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tick on a green leaf


Latin Name: Ixodida

If you've ever taken a stroll through the woods or in an area with high grasses, you or your pets may have come out with an unwanted hitchhiker: a tick. There are nearly 900 species of ticks around the world. We are willing to bet that you aren't interested in serving as a host to any of them.

Ticks are a part of the arachnid family and undergo a four-part life cycle: egg, six-legged larva, eight-legged nymph, and fully-fledged adult. To progress from one stage to the next, ticks require a blood meal. Although females can lay thousands of eggs at a time, very few reach adulthood. The process takes up to three years, and most of them die because they cannot find a host for their next meal.

Ticks locate their hosts by scent, body heat, and vibrations. They will find well-trodden paths and rest on plants at the edge, waiting for a host to come near. The ticks will grasp the plant using their third and fourth pairs of legs; their first set will be outstretched and waiting for a host to pass by. This position is called "questing," and it is an effective ambush method.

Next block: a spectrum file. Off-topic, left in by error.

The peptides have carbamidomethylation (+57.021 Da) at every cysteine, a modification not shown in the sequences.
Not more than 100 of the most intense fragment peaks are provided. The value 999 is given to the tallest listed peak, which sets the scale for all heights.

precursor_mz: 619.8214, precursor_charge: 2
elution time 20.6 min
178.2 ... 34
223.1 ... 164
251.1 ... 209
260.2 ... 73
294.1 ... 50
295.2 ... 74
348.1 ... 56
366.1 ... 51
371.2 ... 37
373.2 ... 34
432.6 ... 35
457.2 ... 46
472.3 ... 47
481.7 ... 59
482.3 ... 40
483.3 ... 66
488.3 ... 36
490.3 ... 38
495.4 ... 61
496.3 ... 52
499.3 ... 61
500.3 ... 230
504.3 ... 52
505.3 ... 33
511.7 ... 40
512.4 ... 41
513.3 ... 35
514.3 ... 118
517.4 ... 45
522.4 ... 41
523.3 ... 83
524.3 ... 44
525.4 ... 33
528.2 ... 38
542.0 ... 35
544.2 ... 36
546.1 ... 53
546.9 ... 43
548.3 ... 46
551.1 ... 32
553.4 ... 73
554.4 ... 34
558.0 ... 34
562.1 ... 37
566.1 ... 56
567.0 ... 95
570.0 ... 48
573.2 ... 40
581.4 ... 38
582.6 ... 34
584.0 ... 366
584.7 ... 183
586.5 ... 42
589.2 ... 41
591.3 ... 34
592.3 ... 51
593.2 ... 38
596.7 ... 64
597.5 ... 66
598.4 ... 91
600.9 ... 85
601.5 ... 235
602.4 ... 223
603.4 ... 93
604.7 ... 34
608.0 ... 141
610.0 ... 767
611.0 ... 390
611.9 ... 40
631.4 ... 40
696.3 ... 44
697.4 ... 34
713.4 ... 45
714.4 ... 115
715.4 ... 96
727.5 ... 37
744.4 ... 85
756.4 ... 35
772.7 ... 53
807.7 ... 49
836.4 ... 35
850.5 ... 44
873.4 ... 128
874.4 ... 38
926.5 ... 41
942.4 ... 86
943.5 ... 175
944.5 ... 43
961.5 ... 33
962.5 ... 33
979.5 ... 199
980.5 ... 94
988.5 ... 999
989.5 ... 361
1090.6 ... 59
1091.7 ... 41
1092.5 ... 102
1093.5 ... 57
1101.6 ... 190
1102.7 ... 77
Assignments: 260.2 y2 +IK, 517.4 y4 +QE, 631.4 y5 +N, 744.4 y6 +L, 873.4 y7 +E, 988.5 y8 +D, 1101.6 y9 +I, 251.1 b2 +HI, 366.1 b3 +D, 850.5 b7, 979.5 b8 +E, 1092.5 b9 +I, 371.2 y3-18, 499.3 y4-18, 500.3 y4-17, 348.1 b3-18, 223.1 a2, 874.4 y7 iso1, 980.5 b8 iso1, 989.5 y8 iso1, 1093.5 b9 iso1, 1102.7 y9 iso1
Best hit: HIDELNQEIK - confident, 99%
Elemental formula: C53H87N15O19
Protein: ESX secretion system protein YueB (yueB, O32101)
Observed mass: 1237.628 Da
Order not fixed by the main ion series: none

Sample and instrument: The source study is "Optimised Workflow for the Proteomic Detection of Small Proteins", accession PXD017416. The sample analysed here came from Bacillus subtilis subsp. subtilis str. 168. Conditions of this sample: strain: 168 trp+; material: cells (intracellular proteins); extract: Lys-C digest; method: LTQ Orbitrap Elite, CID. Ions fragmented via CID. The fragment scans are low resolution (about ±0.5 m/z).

Once the tick finds a host and latches on, the feeding process can take several days. Some ticks have barbed proboscises to help them stay attached, while others secrete a temporary cement-like substance. After they have finished feeding, they will usually drop off and prepare for the next stage of life.

If the host has any pathogens in their blood, the tick will absorb them. Likewise, a small amount of the tick's saliva may enter the host. This is how ticks spread diseases like Lyme and Ehrlichiosis.

If you find a tick on yourself or one of your pets, remove it as soon as possible using tweezers. Should you develop a rash or fever in the next week or two, visit your doctor and alert them to your exposure to the tick.

For information on pest management, contact the experts at PestNow. We offer free pest inspections.

Similar Pests: Fleas, Bed Bugs